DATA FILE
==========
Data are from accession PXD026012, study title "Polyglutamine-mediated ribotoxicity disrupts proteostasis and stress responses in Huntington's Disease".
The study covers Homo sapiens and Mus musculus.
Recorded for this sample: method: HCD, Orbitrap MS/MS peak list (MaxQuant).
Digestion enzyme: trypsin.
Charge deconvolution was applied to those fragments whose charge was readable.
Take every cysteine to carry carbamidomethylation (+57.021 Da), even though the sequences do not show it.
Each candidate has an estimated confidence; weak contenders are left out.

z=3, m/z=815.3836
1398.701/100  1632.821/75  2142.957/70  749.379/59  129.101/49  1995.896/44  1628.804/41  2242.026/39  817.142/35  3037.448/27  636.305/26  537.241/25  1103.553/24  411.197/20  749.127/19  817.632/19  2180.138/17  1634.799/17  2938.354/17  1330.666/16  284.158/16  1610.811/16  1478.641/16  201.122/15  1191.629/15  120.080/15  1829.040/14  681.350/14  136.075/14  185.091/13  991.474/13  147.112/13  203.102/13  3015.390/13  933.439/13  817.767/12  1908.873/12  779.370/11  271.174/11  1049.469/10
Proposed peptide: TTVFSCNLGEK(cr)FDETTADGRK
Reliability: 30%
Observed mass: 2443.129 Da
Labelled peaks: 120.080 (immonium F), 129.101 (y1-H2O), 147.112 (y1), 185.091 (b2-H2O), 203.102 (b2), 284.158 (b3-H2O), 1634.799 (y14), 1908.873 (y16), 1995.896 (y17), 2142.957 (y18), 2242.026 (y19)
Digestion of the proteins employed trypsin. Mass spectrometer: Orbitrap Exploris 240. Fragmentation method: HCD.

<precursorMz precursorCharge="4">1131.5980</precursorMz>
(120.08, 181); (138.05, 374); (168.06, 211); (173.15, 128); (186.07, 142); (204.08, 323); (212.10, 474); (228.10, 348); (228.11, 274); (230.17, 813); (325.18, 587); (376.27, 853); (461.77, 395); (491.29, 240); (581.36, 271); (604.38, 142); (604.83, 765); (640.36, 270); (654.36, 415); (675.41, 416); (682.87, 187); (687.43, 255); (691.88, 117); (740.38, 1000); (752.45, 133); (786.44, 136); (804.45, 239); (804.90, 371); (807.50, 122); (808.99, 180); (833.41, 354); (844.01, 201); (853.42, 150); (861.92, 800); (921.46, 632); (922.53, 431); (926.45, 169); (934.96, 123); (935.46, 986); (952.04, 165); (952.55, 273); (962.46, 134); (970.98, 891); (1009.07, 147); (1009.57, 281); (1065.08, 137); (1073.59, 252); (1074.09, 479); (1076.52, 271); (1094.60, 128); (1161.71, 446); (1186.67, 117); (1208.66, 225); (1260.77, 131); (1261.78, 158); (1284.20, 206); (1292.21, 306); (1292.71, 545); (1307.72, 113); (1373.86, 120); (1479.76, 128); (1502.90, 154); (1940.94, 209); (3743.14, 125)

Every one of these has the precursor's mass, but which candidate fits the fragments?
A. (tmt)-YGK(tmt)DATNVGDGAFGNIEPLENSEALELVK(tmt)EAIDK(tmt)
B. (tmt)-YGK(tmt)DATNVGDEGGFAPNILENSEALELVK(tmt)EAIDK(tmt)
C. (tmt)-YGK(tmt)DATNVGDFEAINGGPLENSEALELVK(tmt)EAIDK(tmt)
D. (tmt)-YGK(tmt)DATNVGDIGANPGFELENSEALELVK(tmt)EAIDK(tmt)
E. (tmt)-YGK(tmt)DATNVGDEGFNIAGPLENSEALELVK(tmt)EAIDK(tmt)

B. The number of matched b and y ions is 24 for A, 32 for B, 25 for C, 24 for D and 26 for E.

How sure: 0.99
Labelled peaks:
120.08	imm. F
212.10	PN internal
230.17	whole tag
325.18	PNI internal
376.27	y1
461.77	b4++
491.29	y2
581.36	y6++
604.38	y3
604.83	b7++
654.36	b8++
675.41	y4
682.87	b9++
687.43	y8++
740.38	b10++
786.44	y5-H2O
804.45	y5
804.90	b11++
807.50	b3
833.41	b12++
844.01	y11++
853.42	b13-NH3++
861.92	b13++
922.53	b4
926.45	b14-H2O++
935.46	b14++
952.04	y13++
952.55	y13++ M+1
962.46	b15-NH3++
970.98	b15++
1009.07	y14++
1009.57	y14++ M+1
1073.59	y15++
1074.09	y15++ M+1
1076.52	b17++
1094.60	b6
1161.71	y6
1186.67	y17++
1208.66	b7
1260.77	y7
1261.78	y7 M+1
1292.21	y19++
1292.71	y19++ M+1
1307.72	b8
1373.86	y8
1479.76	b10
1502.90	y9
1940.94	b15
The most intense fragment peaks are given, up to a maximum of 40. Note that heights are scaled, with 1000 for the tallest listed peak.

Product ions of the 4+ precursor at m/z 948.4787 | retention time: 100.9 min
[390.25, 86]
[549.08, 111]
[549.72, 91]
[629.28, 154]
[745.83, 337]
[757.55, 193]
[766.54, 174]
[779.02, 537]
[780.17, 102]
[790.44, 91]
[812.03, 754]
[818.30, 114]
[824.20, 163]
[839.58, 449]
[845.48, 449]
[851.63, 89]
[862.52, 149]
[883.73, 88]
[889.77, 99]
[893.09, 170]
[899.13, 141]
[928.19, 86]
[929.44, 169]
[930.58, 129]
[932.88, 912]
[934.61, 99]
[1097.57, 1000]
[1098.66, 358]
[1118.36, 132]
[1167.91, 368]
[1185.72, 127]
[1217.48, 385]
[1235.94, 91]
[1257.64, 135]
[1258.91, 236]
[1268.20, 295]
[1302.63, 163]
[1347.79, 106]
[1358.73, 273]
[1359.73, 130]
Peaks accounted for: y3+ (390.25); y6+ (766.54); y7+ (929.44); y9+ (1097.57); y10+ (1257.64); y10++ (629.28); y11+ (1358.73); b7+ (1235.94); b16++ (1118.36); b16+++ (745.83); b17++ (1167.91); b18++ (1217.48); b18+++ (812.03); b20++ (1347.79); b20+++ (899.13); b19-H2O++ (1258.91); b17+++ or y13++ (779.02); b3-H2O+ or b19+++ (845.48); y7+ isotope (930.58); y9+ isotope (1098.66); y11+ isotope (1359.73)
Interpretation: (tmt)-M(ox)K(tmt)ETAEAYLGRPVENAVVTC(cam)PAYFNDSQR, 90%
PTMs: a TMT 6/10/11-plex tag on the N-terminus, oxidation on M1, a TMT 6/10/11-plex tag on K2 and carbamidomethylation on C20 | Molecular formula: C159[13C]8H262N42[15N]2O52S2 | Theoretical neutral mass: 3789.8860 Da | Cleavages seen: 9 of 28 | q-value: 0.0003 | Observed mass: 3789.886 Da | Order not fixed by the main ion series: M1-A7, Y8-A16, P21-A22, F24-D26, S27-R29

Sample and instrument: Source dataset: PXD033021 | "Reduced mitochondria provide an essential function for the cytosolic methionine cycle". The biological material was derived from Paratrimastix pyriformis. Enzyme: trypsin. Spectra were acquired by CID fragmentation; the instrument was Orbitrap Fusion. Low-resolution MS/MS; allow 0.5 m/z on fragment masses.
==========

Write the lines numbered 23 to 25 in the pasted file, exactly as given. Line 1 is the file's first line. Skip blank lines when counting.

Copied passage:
B. The number of matched b and y ions is 24 for A, 32 for B, 25 for C, 24 for D and 26 for E.

How sure: 0.99
Labelled peaks: